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In November 2011, the Federal Food and Drug Administration (FDA) tightened restrictions on the prescription drug Avandia. The diabetic medication was pulled from pharmacy shelves. Only certified physicians have been allowed to prescribe it. And for those patients who are prescribed the drug, they are required to be fully informed of all the risks linked to Avanida and can only fill their prescriptions by mail order through specific pharmacies.

The drug, used to treat Type 2 diabetes, had an extensive list of dangerous side effects, including liver toxicity, severe chest pains, congestive heart failure, stroke, vision changes, trouble breathing, head ache, back ache, anemia, respiratory infections, and brittle bones in women.

Last month, thirteen members of a 26-member FDA advisory committee voted to soften those restrictions. The restrictions were lifted not because the drug manufacturer has developed a safer version of the product with fewer side effects, but because the panel felt that doctors should have the freedom to prescribe it to their patients.

Before the dangers of the drug were discovered, Avandia earned its manufacturer, GlaxoSmithKline, more than $3 billion in sales. But sales plummeted after a Cleveland Clinic cardiologist publicized an analysis of all the research that demonstrated how Avandia increased the risk of heart attacks by more than 40 percent.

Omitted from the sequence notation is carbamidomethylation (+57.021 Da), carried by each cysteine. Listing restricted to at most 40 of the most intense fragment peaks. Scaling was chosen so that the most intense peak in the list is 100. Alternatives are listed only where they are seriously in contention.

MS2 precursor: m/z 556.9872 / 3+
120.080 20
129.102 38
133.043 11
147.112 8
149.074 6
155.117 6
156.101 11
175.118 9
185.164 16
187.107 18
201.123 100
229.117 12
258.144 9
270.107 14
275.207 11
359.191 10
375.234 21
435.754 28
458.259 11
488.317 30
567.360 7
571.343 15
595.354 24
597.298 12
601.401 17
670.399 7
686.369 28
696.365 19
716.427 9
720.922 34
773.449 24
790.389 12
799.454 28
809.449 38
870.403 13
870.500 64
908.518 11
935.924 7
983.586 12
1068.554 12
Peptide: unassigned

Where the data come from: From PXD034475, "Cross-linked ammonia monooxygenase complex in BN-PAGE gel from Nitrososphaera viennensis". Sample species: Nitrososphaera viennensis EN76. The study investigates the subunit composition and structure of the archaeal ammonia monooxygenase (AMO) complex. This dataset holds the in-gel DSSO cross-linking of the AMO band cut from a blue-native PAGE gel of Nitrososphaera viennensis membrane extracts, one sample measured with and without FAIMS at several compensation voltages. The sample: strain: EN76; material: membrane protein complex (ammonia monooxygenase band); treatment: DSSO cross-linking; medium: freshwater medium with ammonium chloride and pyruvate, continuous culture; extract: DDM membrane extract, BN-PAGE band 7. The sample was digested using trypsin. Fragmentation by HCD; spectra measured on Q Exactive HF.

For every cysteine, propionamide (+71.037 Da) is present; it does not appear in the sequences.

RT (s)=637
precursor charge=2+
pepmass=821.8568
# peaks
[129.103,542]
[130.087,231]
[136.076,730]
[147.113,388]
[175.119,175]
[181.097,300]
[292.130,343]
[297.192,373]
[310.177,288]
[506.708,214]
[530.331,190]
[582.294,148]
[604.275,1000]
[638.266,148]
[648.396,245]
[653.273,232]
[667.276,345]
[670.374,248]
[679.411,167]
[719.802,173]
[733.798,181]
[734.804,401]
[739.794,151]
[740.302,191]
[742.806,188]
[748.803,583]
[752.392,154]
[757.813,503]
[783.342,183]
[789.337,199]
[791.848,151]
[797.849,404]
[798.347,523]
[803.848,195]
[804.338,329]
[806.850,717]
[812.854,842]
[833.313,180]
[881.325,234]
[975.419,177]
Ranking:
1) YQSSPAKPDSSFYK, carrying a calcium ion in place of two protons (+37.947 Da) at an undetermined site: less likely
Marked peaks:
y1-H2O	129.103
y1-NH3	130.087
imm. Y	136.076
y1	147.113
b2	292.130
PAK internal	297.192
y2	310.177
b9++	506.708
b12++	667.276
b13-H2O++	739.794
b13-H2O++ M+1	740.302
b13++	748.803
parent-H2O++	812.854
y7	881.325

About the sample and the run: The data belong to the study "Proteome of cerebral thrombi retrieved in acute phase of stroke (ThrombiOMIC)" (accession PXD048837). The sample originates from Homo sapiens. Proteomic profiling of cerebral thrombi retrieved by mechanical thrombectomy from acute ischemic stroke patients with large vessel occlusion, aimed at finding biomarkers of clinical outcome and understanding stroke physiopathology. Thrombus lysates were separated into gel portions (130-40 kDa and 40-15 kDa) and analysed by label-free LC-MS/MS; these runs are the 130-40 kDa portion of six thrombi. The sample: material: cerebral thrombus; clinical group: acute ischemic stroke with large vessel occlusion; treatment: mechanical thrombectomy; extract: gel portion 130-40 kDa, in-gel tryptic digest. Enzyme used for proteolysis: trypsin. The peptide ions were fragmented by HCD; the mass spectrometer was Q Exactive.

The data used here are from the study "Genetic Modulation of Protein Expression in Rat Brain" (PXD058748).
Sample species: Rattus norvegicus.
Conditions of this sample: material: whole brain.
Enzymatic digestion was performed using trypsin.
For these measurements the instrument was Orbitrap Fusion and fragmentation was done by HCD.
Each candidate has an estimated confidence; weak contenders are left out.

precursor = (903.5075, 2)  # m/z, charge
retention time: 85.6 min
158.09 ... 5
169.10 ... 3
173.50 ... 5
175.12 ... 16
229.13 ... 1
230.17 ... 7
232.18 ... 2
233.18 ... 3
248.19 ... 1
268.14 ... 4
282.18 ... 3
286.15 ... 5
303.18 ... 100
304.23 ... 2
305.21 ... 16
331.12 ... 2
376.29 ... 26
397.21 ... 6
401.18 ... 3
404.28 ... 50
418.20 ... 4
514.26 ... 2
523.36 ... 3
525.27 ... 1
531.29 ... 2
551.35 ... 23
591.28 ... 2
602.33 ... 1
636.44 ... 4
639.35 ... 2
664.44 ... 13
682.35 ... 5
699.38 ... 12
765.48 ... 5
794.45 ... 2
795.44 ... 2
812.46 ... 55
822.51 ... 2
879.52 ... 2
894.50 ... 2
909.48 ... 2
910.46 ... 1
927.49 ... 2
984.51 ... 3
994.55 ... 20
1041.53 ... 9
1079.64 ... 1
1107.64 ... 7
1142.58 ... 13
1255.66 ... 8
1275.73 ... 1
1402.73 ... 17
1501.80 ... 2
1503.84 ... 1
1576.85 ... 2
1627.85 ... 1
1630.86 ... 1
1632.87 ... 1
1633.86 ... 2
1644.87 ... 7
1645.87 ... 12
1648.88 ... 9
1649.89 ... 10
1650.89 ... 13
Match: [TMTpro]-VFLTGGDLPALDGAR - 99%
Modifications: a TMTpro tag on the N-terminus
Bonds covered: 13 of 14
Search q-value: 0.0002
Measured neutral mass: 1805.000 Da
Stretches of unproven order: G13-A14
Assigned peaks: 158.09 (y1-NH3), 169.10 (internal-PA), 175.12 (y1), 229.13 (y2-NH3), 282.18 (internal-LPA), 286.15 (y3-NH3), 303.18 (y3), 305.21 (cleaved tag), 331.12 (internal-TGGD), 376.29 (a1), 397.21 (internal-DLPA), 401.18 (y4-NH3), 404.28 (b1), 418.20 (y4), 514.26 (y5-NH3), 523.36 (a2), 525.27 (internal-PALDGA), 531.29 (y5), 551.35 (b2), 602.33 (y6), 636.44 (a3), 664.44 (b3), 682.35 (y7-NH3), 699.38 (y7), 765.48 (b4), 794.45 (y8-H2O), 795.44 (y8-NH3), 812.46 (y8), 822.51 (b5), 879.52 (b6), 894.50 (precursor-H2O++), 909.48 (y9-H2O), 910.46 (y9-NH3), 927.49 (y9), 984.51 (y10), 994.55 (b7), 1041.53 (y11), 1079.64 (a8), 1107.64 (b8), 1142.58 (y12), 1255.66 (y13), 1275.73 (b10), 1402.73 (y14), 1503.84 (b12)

Glaxo’s Avandia’s patent expired in 2011. Another drug company has approval to sell a generic version of the drug, but has not introduced one to the market, presumably because of the restrictions and small amount of patients who currently take the drug. Glaxo puts that number at only 3,400.

Last year, in one of the largest healthcare fraud cases in the country, Glaxo agreed to pay $3 billion and plead guilty to marketing products for unapproved uses, including the antidepressant Paxil to underage patients. Also included in the settlement were charges of failing to provide the FDA with Avandia safety data.

Just this past week, the company agreed to pay $229 million to settle lawsuits with the eight states that declined to be included in last year’s settlement. Those states are Kentucky, Louisiana, Mississippi, Maryland, South Carolina, New Mexico, West Virginia and Utah. The news of the settlement comes as news of a major investigation by Chinese authorities over allegations that Glaxo has engaged in widespread bribery to help sell its medicines in China.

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